You know you’re living in the future when you realise that graffiti has gone from denigrated vandalism performed by rebellious teenagers to admired artwork that gets those teenagers (who are often not teenagers at all these days!) endorsements and other lucrative deals – not to mention gallery showings. Graffiti artists illustrate album covers, appear in advertisements, and make the 6 o’clock news. In other words, graffiti has come into its own and may be regarded as one of the most important artistic movements of the 21st century.
Graffiti has long been regarded as a pure expression of citizen art. Much like the punk music movement, graffiti celebrates the vision of anyone who wishes to express it, regardless of their classical artistic training or skill. This doesn’t mean that graffiti artists lack training or skill – in fact, some are capable of producing amazing art based on classic principles. It just means that art – and the ability to create it – belongs to everyone.
Graffiti has become so mainstream that many cities have stopped preventing street artists and started preserving their best work. Graffiti isn’t just considered a way of beautifying urban landscapes, either – it’s become a go-to way of decorating hip modern homes all over the world. If you’re thinking about drawing on the power of graffiti art for your home, here’s our low-down on the most influential graffiti artists of 2014 for inspiration.
Perhaps the most famous graffiti artist in the world right now, Banksy continued his dominance of the form in 2014. An extremely talented artist, Banksy combines pointed satire and political commentary with a subversive art style to create public art that challenges, comments, and sometimes enrages. He’s infamous for combining photorealism with surrealism to create a striking contrast.
Want a Banksy look on your wall? If you don’t have $20 million to spare, here’s a more affordable option.
Even if you’ve never been to the United States, you may have seen one of Fairey’s most iconic works: Barack Obama’s 2008 ‘Hope’ campaign poster. He’s worked with Banksy and some of his work has a similar feel, but he also loves to experiment with stencilling and ‘pop’ art techniques. Few artists in general, much less graffiti artists, have penetrated pop culture as deeply as Shepard Fairey.
Zephyr invented many of the ‘classic’ styles and looks of urban art. Active since the 1970s, if you close your eyes and imagine classic urban graffiti you are likely imagining Zephyr’s iconic style, which has been stolen, interpreted, and incorporated into works by countless copycat artists over the years. Although he’s now celebrated, for much of his career graffiti was illegal and many of his works were, unfortunately, painted over or removed.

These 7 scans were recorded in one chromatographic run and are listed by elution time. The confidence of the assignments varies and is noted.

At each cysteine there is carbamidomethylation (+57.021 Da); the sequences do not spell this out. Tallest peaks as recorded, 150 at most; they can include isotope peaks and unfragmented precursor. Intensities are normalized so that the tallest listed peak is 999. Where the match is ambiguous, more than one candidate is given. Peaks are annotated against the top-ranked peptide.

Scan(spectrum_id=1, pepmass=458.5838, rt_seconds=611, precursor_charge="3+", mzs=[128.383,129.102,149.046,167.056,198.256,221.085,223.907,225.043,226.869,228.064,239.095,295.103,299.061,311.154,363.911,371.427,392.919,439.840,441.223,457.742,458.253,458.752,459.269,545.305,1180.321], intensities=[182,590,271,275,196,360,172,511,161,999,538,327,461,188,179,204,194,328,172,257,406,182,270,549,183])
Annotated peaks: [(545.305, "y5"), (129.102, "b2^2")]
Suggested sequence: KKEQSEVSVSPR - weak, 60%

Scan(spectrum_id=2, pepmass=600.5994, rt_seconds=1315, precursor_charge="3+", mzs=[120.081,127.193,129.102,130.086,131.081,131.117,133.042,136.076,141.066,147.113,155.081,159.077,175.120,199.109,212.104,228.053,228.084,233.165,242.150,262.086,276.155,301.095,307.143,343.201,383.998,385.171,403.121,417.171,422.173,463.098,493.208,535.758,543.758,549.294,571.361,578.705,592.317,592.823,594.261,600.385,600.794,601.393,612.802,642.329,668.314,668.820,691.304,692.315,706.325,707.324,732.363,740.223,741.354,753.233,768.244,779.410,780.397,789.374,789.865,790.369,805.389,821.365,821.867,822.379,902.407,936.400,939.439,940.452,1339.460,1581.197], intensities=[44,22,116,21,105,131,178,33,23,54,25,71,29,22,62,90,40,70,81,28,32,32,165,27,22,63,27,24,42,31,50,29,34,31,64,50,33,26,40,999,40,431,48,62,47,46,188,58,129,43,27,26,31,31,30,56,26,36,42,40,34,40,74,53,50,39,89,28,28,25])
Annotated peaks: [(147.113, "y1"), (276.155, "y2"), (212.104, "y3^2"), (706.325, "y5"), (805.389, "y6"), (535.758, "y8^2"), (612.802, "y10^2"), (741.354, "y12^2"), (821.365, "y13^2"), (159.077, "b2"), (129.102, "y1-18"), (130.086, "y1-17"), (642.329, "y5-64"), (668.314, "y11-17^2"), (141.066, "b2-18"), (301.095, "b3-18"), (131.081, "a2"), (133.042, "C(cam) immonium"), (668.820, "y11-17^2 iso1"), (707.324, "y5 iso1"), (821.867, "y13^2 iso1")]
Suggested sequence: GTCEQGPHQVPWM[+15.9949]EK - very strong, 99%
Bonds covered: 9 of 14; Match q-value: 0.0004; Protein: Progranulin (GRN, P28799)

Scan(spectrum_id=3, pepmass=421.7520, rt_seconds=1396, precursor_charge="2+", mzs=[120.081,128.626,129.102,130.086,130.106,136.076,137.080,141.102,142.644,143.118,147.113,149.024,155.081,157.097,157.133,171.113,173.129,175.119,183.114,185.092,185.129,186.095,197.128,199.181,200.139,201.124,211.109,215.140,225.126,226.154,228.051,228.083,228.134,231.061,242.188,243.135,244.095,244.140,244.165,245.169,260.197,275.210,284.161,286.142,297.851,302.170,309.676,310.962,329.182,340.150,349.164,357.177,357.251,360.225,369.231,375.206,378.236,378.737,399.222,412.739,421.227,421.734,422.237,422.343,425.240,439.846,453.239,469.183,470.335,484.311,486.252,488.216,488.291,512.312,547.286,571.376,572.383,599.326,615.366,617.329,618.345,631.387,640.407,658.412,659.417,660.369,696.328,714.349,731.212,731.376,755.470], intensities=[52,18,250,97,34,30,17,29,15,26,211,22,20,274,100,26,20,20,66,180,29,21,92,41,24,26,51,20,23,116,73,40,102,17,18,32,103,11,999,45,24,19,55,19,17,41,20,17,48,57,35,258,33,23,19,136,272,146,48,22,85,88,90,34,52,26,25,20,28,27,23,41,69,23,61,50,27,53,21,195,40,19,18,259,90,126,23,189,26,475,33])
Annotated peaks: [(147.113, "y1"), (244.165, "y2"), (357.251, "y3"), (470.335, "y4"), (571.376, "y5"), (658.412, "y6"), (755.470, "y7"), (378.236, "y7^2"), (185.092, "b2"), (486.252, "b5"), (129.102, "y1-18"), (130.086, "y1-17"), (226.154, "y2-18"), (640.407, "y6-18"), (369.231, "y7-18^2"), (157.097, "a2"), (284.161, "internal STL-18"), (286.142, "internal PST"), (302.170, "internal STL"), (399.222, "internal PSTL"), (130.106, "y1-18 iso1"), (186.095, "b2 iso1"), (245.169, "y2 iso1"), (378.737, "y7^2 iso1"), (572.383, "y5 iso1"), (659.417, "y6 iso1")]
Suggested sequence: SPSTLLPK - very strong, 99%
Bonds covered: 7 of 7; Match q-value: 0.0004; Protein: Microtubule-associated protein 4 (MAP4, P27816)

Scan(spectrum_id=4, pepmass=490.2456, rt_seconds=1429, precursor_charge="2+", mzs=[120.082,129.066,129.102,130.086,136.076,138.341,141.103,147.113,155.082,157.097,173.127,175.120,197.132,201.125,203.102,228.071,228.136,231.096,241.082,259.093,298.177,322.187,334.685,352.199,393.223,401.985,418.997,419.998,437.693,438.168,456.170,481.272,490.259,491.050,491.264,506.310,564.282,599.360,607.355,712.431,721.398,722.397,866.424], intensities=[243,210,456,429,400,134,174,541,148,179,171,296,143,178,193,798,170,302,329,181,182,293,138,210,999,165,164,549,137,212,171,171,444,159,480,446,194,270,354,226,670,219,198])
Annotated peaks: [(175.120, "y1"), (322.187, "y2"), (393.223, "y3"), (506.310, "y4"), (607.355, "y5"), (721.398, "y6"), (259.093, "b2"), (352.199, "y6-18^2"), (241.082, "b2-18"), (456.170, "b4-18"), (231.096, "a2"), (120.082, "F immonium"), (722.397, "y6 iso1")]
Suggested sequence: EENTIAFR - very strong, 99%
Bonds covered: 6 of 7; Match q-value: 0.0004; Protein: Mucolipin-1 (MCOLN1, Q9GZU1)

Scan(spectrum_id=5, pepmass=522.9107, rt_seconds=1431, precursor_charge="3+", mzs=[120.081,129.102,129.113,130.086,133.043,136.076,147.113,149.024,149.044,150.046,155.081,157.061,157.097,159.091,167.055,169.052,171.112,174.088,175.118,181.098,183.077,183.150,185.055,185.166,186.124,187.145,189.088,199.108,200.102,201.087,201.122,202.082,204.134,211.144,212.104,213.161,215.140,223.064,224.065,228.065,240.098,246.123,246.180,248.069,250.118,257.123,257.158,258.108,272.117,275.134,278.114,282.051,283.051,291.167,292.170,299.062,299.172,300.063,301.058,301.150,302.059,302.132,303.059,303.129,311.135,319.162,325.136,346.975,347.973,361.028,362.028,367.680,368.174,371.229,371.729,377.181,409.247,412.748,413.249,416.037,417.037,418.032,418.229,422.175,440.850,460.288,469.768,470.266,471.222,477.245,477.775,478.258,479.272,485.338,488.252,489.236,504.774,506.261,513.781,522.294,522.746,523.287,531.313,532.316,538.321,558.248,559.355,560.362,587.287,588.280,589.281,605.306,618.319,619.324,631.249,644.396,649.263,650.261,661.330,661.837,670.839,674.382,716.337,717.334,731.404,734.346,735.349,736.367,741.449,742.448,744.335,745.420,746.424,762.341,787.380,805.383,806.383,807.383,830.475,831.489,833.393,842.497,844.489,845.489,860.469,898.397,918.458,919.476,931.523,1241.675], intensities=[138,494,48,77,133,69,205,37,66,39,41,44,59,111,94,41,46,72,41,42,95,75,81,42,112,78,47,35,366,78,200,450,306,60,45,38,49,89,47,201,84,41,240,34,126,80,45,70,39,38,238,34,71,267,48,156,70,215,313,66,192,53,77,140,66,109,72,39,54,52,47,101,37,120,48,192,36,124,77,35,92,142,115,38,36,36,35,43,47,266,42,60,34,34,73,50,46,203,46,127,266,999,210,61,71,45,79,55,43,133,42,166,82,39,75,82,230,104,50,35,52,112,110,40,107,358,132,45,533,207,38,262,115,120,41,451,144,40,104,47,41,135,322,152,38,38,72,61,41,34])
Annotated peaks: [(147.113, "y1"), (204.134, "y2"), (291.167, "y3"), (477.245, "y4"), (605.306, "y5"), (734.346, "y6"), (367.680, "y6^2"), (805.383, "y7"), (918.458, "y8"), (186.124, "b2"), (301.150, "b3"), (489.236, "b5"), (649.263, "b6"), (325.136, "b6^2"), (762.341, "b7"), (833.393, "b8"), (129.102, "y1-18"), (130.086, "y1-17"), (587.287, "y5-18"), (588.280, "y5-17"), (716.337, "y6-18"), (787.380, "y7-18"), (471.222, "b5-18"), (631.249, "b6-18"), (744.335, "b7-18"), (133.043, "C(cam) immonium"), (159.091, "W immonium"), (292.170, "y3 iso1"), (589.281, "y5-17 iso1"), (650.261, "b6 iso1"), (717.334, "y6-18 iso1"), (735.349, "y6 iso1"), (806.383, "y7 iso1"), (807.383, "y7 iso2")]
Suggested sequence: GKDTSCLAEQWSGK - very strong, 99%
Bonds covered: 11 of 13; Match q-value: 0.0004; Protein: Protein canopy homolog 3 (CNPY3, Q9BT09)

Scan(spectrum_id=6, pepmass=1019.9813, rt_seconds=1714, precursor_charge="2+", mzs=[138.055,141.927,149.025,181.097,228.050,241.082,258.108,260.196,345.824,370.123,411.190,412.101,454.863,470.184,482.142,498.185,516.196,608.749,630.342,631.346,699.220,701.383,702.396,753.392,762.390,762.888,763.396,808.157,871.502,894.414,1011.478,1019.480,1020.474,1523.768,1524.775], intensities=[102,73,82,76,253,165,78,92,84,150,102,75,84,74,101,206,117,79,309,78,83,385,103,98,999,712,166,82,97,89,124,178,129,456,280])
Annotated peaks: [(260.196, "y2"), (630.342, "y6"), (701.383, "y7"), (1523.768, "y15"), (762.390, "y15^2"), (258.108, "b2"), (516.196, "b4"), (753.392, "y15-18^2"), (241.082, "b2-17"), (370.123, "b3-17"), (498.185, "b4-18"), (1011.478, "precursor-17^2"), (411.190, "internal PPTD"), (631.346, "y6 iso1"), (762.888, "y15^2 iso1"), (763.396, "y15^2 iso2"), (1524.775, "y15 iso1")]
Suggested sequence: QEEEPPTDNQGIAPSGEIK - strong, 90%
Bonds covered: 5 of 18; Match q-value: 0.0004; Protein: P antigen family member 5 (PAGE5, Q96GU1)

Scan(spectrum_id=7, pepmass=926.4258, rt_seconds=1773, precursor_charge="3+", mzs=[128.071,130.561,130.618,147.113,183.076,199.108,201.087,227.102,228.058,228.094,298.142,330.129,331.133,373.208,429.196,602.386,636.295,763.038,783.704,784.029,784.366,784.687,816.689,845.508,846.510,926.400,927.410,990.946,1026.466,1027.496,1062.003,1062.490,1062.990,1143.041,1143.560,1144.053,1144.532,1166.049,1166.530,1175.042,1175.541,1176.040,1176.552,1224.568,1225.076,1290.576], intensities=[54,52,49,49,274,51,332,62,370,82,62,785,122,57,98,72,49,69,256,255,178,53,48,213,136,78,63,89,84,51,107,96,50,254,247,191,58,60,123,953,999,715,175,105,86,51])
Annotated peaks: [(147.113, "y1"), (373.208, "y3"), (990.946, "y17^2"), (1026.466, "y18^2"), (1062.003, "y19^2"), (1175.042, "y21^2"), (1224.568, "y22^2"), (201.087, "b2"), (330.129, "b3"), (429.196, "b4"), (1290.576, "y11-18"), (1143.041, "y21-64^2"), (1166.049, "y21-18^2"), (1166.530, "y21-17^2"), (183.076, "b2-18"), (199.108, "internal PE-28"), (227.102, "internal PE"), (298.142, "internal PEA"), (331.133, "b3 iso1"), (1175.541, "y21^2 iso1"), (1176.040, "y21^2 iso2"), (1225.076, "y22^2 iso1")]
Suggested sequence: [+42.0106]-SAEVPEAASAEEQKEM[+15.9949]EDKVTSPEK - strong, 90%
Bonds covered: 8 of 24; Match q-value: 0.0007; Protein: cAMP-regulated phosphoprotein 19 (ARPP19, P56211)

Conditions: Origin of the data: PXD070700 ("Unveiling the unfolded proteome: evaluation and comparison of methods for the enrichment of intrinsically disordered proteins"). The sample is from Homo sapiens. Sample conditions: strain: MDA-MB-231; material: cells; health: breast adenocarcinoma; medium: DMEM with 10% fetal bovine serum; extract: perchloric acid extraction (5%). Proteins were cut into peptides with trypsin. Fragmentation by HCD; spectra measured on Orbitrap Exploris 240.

If you’re looking for that classic look and feel, check out this Zephyr-like piece.
New York born and bred, Blade has filled the New York subway system with beautiful creations that combine classic graffiti with fun, silly subjects like pizza slices wearing bow-ties. His bold, cartoonish style is a lot of fun and is ideal either to set a playful tone in a room or as a counterpoint to an otherwise sophisticated and ‘adult’ space.
If you’re looking for that Blade feel in your space, here’s a suggestion that uses the same techniques.
David Choe is perhaps the second most famous graffiti artist in the world, as the man who painted the Facebook headquarters. Choe’s style combines precise line drawing with explosive surrealism, resulting in pieces that surprise and challenge the viewer in unexpected ways. His work also often combines two distinct aspects of modern life that appear unrelated at first glance – shocking but pointless – only to come together after a bit of thought.
Saber works on a huge scale, painting large outdoor murals in public spaces that instantly become protected public art. His art often require months of work and hundreds of litres of paint – all the more remarkable because during much of his career graffiti was illegal.
You can replicate the scale and power of Saber’s work with a large-scale print of something like this – go as big as you can so you really get a sense of scale!
Graffiti is no longer a plague or a blight – it’s been recognised as a beautiful form of art with its own traditions and school. More and more cities are delighted to preserve and protect the examples found on their streets; more and more museums are seeking the works of famous street artists for their walls; and more and more people are seeking graffiti for their home décor as well.
As always, we’re happy to offer you affordable, high-impact prints that give you the power and look of graffiti art without having to cart an entire wall home from down-town!